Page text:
Context: Physician distress is common and has been associated with negative effects on patient care. However, factors associated with resident distress and well-being have not been well described at a national level.
Objectives: To measure well-being in a national sample of internal medicine residents and to evaluate relationships with demographics, educational debt, and medical knowledge.
Design, setting, and participants: Study of internal medicine residents using data collected on 2008 and 2009 Internal Medicine In-Training Examination (IM-ITE) scores and the 2008 IM-ITE survey. Participants were 16,394 residents, representing 74.1% of all eligible US internal medicine residents in the 2008-2009 academic year. This total included 7743 US medical graduates and 8571 international medical graduates.
Main outcome measures: Quality of life (QOL) and symptoms of burnout were assessed, as were year of training, sex, medical school location, educational debt, and IM-ITE score reported as percentage of correct responses.
Results: Quality of life was rated "as bad as it can be" or "somewhat bad" by 2402 of 16,187 responding residents (14.8%). Overall burnout and high levels of emotional exhaustion and depersonalization were reported by 8343 of 16,192 (51.5%), 7394 of 16,154 (45.8%), and 4541 of 15,737 (28.9%) responding residents, respectively. In multivariable models, burnout was less common among international medical graduates than among US medical graduates (45.1% vs 58.7%; odds ratio, 0.70 [99% CI, 0.63-0.77]; P < .001). Greater educational debt was associated with the presence of at least 1 symptom of burnout (61.5% vs 43.7%; odds ratio, 1.72 [99% CI, 1.49-1.99]; P < .001 for debt >$200,000 relative to no debt). Residents reporting QOL "as bad as it can be" and emotional exhaustion symptoms daily had mean IM-ITE scores 2.7 points (99% CI, 1.2-4.3; P < .001) and 4.2 points (99% CI, 2.5-5.9; P < .001) lower than those with QOL "as good as it can be" and no emotional exhaustion symptoms, respectively. Residents reporting debt greater than $200,000 had mean IM-ITE scores 5.0 points (99% CI, 4.4-5.6; P < .001) lower than those with no debt. These differences were similar in magnitude to the 4.1-point (99% CI, 3.9-4.3) and 2.6-point (99% CI, 2.4-2.8) mean differences associated with progressing from first to second and second to third years of training, respectively.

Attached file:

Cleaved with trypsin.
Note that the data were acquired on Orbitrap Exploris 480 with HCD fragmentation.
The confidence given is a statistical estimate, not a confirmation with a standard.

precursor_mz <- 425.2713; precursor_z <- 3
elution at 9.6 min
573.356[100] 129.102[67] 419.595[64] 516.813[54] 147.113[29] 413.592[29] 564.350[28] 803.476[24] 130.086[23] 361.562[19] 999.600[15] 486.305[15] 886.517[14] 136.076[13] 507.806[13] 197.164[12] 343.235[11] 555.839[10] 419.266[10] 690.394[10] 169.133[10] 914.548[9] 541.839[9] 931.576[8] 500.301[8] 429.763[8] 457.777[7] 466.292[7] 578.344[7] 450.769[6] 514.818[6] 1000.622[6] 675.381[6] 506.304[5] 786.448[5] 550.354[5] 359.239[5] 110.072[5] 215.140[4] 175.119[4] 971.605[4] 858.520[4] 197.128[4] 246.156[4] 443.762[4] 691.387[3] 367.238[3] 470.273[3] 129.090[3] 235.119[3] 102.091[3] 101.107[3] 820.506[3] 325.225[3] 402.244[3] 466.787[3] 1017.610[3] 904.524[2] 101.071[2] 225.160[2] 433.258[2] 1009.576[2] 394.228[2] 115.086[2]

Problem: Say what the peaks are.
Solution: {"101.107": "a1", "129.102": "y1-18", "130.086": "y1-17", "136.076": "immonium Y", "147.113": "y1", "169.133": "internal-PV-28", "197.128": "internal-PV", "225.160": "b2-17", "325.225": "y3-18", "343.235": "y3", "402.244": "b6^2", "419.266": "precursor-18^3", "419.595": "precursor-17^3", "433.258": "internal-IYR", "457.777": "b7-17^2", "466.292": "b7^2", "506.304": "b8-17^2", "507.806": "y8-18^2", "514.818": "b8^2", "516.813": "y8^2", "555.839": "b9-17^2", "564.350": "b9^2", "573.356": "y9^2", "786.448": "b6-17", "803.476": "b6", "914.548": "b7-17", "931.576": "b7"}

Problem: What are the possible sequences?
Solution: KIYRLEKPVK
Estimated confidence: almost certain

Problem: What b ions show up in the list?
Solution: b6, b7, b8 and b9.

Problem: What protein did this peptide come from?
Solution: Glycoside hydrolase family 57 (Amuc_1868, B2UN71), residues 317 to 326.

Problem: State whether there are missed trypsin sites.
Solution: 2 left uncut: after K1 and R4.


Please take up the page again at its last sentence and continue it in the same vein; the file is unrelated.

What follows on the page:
Conclusions: In this national study of internal medicine residents, suboptimal QOL and symptoms of burnout were common. Symptoms of burnout were associated with higher debt and were less frequent among international medical graduates. Low QOL, emotional exhaustion, and educational debt were associated with lower IM-ITE scores.